We’re planning a Great Northern War scenario soon, and we intend to use the Black Powder rules. These rules cover the entire horse and musket period, basically the era in which the musket was the most important infantry weapon.
I feel the Great Northern War falls just outside of the range for these rules. This war, more so than the contemporary War of Spanish Succession (the Marlburian wars), really straddles the ‘pike and shot’ era on the one had and the ‘horse and musket’ on the other. Both parties still carried around pikes, yet the units they were organised in were classic horse and musket battalions as opposed to pike and shot tercios or their later Protestant versions, and the musketeers had bayonets.
So, a number of adaptations are necessary to use the Black Powder rules for this period. This post will list them. This is very much a first stab at this, as next Tuesday’s game will undoubtedly provide more insight into whether they work or not.
That said, here goes:
Our infantry battalions are based 18-20 on three stands. A ‘standard’ infantry unit is thus in this range of figures (18-20). Cavalry squadrons are based 6 to two bases. A ‘standard’ cavalry unit is thus 6 figures.
There are no skirmishers in this period. Undoubtedly, units did fight in skirmish order, but the concept of formal skirmishers or light troops did not exist yet. So, no skirmishers.
There are only two formations for infantry and cavalry: line and march column. There are no attack columns or squares (but see pikes).
One die of firing per musket stand. For our troops, that works out as two dice for the Swedish and three for the Russians. If your troops are based differently, it also works out as the ratio of musket to pike in the units. Swedish had a third of their battalions as pikes, so they get 2 thirds of normal fire, i.e. 2 dice.
Units that are all musket armed get +1 on their fire (so would without other circumstances hit on 3+ instead of 4+).
As the fact that you’re firing from a live firing platform that tends to shy away from loud noises is much more important than what you’re actually firing with, I’m giving cavalry on both sides (most of which were armed with a carbine) the standard 1 dice in fire.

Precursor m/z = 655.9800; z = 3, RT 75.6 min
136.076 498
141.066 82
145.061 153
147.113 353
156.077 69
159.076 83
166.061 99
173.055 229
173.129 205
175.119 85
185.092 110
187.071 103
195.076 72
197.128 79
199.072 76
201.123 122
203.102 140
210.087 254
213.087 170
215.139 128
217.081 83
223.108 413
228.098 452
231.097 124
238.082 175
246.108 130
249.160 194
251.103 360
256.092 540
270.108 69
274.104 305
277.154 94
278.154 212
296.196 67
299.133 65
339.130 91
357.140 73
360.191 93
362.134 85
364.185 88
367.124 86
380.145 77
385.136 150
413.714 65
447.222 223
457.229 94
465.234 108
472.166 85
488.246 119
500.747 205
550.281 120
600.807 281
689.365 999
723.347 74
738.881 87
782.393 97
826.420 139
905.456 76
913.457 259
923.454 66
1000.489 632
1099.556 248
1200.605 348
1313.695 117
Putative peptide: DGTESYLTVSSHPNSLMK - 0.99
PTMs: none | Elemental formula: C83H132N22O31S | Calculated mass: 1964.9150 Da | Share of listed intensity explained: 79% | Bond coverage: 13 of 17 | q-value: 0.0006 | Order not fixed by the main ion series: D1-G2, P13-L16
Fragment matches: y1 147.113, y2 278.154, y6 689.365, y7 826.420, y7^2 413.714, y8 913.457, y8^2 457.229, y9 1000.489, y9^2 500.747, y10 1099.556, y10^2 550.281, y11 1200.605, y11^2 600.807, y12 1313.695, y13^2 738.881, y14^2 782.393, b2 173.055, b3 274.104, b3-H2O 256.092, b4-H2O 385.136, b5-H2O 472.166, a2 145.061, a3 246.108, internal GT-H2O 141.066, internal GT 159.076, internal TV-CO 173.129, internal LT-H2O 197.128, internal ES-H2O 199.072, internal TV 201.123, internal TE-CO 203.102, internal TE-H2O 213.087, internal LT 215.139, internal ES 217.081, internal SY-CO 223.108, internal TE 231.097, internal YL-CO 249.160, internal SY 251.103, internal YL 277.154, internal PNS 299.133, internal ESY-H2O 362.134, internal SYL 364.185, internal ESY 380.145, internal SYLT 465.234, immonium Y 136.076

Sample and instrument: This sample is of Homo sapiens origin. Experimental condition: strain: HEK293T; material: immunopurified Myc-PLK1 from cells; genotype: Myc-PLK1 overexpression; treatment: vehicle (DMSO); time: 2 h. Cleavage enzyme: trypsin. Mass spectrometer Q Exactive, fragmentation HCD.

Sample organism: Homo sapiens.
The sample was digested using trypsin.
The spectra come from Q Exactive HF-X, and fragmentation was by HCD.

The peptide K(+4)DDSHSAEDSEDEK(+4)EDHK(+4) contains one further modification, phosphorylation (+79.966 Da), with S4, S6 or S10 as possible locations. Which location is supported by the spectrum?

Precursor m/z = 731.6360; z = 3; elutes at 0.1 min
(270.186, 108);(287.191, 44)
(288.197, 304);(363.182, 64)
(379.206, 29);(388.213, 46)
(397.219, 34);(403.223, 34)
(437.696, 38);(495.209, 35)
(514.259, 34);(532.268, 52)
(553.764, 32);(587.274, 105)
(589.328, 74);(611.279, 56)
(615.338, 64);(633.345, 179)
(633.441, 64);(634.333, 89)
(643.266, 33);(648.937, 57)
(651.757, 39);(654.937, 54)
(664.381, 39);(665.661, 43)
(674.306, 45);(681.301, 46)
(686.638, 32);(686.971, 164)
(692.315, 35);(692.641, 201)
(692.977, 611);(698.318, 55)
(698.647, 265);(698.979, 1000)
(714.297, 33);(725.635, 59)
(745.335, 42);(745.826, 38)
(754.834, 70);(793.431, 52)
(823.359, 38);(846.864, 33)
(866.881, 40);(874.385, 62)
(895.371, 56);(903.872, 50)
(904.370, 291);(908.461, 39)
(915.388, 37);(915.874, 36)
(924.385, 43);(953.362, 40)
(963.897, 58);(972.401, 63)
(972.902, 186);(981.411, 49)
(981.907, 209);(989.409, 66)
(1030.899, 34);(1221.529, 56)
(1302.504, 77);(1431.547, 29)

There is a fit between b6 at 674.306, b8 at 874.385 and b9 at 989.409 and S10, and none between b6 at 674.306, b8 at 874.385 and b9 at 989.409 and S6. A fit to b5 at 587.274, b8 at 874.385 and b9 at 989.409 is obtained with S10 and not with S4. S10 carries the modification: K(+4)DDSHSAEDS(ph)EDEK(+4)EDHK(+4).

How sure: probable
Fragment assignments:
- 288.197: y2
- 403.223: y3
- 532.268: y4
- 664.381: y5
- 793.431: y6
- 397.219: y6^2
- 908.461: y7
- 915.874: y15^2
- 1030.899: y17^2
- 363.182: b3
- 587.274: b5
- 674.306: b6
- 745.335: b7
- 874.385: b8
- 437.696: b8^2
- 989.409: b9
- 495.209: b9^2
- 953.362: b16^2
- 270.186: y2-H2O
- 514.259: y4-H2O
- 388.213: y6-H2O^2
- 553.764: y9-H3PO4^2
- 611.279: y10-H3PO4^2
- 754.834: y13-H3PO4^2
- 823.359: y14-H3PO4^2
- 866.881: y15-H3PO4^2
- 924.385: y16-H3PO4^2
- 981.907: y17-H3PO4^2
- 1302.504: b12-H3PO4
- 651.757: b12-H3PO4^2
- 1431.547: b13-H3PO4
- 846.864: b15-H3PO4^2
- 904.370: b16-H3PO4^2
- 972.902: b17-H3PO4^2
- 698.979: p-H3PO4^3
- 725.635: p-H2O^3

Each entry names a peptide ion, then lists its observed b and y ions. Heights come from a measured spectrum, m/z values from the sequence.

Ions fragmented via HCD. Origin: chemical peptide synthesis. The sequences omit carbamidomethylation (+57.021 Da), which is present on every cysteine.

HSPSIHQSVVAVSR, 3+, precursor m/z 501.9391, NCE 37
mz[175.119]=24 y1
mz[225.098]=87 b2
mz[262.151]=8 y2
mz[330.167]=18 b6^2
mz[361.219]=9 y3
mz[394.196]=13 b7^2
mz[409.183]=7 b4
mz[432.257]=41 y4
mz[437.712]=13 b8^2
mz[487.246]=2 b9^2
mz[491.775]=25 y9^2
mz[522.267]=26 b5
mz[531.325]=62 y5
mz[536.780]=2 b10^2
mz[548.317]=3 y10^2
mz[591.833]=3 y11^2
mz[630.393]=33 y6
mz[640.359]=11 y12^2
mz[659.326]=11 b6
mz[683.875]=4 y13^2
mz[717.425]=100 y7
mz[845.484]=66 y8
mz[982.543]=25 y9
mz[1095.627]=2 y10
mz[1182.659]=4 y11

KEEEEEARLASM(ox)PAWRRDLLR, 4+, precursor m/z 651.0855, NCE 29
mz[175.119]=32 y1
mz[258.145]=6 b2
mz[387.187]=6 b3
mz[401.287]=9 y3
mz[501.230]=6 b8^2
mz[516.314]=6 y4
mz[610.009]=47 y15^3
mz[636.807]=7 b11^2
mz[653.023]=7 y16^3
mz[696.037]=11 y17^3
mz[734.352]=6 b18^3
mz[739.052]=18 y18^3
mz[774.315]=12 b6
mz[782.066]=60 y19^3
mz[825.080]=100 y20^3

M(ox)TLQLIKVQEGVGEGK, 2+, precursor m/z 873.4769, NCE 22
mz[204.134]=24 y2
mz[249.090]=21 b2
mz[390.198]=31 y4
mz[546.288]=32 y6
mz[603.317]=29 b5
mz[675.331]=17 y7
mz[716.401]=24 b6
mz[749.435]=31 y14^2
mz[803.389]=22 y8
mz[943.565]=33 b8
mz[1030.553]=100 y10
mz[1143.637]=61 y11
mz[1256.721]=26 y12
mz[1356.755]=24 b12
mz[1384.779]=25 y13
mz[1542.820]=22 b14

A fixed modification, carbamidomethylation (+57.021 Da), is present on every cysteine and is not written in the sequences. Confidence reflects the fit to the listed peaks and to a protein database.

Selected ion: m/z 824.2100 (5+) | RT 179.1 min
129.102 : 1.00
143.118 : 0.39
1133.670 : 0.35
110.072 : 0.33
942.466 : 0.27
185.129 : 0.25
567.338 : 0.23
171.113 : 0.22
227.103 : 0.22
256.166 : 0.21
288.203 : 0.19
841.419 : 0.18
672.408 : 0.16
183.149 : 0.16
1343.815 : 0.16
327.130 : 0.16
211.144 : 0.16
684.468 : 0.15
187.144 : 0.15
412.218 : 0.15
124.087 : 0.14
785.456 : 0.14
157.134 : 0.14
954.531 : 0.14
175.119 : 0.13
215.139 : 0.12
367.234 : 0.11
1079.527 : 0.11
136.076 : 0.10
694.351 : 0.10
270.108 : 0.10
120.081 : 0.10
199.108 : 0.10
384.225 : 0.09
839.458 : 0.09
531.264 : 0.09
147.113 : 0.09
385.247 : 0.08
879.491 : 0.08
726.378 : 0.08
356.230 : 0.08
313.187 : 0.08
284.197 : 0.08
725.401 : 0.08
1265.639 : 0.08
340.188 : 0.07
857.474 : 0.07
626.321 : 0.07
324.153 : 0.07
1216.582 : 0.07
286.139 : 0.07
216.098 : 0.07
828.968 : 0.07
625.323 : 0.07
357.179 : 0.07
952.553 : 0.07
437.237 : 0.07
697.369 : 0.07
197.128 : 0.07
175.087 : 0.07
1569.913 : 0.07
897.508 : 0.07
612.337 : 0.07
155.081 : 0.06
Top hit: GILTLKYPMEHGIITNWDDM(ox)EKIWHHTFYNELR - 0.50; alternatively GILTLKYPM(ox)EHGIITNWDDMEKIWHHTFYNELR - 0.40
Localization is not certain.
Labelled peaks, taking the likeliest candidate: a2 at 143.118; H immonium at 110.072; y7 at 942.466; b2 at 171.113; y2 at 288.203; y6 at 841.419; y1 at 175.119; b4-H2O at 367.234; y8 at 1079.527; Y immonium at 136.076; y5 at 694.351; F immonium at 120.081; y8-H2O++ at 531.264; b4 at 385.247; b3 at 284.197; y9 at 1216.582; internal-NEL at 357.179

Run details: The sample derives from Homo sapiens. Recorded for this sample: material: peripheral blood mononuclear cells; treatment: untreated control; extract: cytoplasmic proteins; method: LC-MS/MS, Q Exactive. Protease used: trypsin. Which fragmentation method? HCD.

This is an area where it is important to differentiate the Swedish and Russians correctly to keep the historical flavour. For those unfamiliar with the period, the main Swedish characteristic in this war (apart from a propensity for half — or fully — rotten fish) is their aggressiveness: they trained to close with their enemy and engage in hand to hand, as opposed to the linear firefight type of combat all other infantry was trained for. So that needs to be reflected. Pikes, which both sides still used, also add to the hand to hand capability of a unit.
I decided to give Swedish infantry a 7 for hand to hand combat value, and Russian infantry a 6. Further differentiation can be done using unit special properties. I selected 7 vs 6 as opposed to 6 vs 5 for two reasons: the pikes and the fact that I like things to move on, and I’m guessing they will with higher factors.
Cavalry in this period, again with the exceptions of the Swedish, were not intended to be battle winning chargers. Their main function was to eliminate the other side’s cavalry and then fall upon the flanks of the infantry line. Only the Swedish cavalry was trained to aggressively close with and destroy the enemy. So, I’m giving Swedish cavalry the standard 7 in hand to hand and downgrading the Russian to 6. I’m also not differentiating between different types of cavalry. Whether they were termed ‘Horse’ or ‘Dragoons’ or whatever did not matter much - they pretty much performed the same function on the battlefield.
Initially I had thought these to be the hardest part of these adaptations. However, I’ve kept it quite simple (though that might change after the game :) ): on the one hand, pikes give the higher HtH factor mentioned above. On the other, they enable to unit to function as a square. While a pike armed unit does not actually form square, when it is frontally attacked by cavalry, it can form up with pikes in an anti-cavalry formation (i.e. spread out over the entire frontage instead of only in the center). The rule for this is exactly the same as that for ‘Form Square’ (p.75 of the rulebook). So, essentially, the unit tests and if it succeeds, it forms an anti cavalry formation with the exact same advantages as a square (for the frontal fight).
There are only two differences with the Form Square rule:
Infantry units on both sides have First Fire. Swedish infantry have Ferocious Charge. These are the standard special rules I’ll try for all units. Others such as Guards on both sides will of course have other special rules.
A final word of warning: giving these units such good hand to hand factors only makes sense within their own period. If you plan to use them out of period, you will unbalance things. Gentlemen would never do that, of course.
And that’s it. We’ll see whether this all makes sense soon - stay tuned.
Update: a new version, incorporating what we learned when playing the game, is here.